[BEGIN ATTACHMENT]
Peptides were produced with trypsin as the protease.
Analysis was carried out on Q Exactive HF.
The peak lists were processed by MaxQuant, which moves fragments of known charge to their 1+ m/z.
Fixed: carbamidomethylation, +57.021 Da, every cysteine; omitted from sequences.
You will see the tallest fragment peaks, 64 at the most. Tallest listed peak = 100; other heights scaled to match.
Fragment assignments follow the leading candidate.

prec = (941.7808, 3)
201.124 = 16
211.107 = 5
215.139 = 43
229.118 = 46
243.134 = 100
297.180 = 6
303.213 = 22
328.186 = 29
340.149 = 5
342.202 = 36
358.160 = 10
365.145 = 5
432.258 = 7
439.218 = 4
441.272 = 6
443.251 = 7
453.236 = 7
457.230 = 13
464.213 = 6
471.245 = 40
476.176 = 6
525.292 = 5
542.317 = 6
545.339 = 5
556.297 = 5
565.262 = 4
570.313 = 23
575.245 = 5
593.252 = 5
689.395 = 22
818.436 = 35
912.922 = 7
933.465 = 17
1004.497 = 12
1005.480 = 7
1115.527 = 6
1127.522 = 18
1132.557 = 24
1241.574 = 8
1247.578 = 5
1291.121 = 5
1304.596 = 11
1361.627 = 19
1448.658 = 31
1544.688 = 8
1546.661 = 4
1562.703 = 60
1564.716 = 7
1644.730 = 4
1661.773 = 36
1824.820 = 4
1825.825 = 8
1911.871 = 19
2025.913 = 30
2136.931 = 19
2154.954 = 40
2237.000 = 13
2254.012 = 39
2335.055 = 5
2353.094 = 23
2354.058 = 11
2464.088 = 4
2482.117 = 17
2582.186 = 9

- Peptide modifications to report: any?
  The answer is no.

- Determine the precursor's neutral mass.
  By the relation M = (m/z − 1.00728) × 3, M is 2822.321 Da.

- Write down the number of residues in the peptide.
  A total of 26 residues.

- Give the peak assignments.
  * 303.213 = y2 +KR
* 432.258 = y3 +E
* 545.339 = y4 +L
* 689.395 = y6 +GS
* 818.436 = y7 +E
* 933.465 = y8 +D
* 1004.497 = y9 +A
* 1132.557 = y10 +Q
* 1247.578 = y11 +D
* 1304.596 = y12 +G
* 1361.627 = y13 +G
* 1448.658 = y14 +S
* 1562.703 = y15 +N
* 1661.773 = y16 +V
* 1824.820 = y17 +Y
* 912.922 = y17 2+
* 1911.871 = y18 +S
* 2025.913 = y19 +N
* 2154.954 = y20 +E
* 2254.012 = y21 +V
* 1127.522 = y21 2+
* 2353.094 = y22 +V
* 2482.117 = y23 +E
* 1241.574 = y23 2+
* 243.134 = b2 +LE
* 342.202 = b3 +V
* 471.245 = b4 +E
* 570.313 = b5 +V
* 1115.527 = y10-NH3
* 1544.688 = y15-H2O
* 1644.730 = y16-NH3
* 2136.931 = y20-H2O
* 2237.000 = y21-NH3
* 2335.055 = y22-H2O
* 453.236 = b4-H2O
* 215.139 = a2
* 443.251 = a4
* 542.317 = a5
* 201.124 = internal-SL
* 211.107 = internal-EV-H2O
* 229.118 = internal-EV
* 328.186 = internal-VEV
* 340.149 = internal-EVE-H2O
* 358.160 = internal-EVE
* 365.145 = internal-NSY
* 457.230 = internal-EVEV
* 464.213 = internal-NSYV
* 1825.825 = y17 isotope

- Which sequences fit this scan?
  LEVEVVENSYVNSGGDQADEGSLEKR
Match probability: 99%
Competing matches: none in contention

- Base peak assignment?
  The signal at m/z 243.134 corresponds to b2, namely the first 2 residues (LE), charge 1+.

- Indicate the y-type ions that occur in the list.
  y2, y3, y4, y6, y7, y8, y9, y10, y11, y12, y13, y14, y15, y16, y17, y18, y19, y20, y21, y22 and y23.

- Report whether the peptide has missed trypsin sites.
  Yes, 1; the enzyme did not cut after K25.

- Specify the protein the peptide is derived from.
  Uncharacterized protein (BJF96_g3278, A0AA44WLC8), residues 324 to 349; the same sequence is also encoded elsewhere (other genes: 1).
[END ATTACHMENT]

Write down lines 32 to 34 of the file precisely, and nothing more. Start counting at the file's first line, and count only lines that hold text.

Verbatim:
556.297 = 5
565.262 = 4
570.313 = 23